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The need for using laboratory tests in breeding honeybees for improved honey production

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Journal of Apicultural Research
Vol. 24 (4) pp. 237-242
December 1985
Article Title

The need for using laboratory tests in breeding honeybees for improved honey production


C. P. Milne, Jr


Seasonal honey production and laboratory measurements of worker hoarding behaviour, longevity (length of life), pupal weight and corbicular area in honeybees (Apis mellifera) were recorded for an apiary of about 18 different colonies for each of 6 years. An analysis of variance indicated significant differences between years for both honey production and results on each laboratory test. Corbicular area was an important component of, or significantly correlated with, colony honey production in 2 of the 3 years it was examined. Hoarding behaviour, longevity and pupal weight were important in 1, 3 and 5 of 6 years, respectively. Of the 4 sets of laboratory tests, only results on the test of hoarding behaviour were not significantly correlated with colony honey production when all 6 years were combined. Therefore, over a period of years, these tests apparently measured significant components of colony honey production. Of the 6 possible phenotypic correlations among the 4 laboratory tests, coefficients for all but hoarding behaviour with corbicular area were significant, implying the influence of a number.of common genes. As all 6 correlation coefficients were positive, it should be possible to select simultaneously for the 4 components represented in the laboratory tests.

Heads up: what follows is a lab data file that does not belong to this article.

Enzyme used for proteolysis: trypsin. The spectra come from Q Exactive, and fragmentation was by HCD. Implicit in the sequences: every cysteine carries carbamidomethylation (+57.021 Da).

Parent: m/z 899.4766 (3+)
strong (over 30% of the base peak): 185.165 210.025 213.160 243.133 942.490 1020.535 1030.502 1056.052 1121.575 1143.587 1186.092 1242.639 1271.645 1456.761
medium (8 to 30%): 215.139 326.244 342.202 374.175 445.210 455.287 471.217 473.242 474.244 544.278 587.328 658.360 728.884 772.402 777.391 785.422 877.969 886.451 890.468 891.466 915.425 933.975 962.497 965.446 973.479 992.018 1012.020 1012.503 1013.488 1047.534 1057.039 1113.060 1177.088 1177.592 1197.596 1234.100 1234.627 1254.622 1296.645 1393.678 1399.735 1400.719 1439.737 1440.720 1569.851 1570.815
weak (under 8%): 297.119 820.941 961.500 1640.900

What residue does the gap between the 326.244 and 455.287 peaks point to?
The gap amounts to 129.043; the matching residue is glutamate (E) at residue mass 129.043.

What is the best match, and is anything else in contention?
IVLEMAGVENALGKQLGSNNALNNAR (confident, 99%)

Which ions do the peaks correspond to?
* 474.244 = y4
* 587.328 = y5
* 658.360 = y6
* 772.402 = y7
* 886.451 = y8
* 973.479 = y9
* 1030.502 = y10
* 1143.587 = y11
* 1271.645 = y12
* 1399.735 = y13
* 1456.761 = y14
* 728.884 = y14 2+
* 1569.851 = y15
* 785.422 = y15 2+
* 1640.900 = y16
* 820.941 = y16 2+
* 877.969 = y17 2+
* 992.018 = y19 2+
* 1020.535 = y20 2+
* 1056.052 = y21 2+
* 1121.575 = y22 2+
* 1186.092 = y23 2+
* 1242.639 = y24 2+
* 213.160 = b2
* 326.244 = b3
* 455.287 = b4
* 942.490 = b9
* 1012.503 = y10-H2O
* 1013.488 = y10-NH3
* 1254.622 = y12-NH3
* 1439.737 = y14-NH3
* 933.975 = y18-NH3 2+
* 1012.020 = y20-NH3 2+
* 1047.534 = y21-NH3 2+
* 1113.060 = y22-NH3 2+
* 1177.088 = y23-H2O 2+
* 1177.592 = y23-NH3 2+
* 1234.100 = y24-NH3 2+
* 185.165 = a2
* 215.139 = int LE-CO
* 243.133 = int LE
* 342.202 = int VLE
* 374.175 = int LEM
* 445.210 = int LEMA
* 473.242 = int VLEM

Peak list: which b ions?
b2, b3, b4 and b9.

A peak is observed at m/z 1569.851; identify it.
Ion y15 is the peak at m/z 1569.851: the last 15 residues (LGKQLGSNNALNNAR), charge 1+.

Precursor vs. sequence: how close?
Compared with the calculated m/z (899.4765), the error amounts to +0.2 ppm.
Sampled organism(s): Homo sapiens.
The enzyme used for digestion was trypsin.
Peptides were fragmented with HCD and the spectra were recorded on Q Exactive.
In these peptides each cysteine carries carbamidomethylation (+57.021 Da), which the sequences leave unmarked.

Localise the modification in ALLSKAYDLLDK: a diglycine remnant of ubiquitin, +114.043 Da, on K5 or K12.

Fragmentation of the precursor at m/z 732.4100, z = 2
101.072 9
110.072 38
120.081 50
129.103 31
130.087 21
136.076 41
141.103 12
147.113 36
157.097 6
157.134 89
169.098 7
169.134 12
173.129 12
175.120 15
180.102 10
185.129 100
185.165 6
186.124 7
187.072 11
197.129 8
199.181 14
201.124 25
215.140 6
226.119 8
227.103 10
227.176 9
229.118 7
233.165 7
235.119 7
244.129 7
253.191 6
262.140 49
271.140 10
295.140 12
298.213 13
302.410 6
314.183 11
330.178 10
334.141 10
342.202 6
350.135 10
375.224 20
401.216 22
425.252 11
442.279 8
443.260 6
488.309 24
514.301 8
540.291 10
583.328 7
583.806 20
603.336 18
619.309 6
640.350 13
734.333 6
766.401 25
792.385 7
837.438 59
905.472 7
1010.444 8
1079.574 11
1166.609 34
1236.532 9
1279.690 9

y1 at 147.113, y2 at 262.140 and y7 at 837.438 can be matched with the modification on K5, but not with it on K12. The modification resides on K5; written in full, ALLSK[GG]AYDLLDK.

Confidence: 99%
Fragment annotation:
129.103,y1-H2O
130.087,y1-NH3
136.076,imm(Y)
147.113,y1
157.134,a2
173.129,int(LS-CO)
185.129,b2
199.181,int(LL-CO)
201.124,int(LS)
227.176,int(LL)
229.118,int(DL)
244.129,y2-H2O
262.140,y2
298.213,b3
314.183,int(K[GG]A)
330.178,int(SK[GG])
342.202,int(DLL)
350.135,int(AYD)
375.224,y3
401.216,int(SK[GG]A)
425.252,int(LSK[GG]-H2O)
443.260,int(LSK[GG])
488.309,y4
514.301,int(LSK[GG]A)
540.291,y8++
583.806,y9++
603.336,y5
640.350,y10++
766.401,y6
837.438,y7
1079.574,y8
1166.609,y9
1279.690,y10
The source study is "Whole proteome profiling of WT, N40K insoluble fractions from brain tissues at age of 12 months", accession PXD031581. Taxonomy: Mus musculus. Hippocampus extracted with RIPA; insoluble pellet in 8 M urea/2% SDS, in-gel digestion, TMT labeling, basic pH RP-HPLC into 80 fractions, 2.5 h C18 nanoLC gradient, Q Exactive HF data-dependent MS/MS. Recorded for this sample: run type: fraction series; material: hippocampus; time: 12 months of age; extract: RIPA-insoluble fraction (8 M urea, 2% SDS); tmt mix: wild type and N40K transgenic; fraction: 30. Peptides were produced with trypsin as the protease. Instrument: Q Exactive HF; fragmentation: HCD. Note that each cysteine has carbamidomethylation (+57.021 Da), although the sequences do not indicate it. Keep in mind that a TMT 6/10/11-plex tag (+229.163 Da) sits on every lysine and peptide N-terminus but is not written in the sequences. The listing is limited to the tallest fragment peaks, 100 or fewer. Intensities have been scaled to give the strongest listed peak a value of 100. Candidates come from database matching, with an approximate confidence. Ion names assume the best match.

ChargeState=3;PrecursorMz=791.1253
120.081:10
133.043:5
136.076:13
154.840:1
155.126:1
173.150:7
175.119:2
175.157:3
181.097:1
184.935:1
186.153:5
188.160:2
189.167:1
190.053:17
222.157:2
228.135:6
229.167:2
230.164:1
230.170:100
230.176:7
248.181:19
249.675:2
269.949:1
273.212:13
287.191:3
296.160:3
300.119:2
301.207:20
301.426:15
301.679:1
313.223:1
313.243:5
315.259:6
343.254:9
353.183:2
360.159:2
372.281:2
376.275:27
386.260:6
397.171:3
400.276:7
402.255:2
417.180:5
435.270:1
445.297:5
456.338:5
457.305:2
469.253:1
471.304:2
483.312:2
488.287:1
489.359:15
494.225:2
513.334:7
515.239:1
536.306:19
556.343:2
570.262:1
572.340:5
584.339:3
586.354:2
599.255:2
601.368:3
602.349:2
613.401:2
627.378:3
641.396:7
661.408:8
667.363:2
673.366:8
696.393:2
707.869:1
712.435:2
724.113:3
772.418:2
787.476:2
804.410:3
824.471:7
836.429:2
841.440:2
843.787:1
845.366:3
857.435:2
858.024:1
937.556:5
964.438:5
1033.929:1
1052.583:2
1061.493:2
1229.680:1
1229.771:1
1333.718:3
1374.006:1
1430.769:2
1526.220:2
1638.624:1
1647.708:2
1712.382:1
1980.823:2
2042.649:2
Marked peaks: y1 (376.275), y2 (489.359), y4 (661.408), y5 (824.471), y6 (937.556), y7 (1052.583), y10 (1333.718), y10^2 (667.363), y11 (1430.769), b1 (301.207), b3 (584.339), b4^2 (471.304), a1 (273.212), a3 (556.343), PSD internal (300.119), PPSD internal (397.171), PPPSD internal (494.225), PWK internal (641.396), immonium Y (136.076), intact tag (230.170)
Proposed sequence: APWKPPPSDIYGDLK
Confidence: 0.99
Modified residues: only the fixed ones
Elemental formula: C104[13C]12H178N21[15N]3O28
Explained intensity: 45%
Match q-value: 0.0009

Because there is wide year-to-year variation in the effects of the environment on honey production (reflected in variation in significance for correlations between honey yields and individual tests), it is unlikely that field-tests of full-strength colonies alone will be reliable for identifying superior breeding stock to achieve genetic improvement in honey production. The 4 laboratory tests, and others yet to be developed, should be employed to achieve genetic improvement in honey production. These conclusions, based on estimates of the phenotypic correlation, would be strengthened greatly by additional evidence from genetic correlation estimates.


honey production, bee breeding, hoarding behaviour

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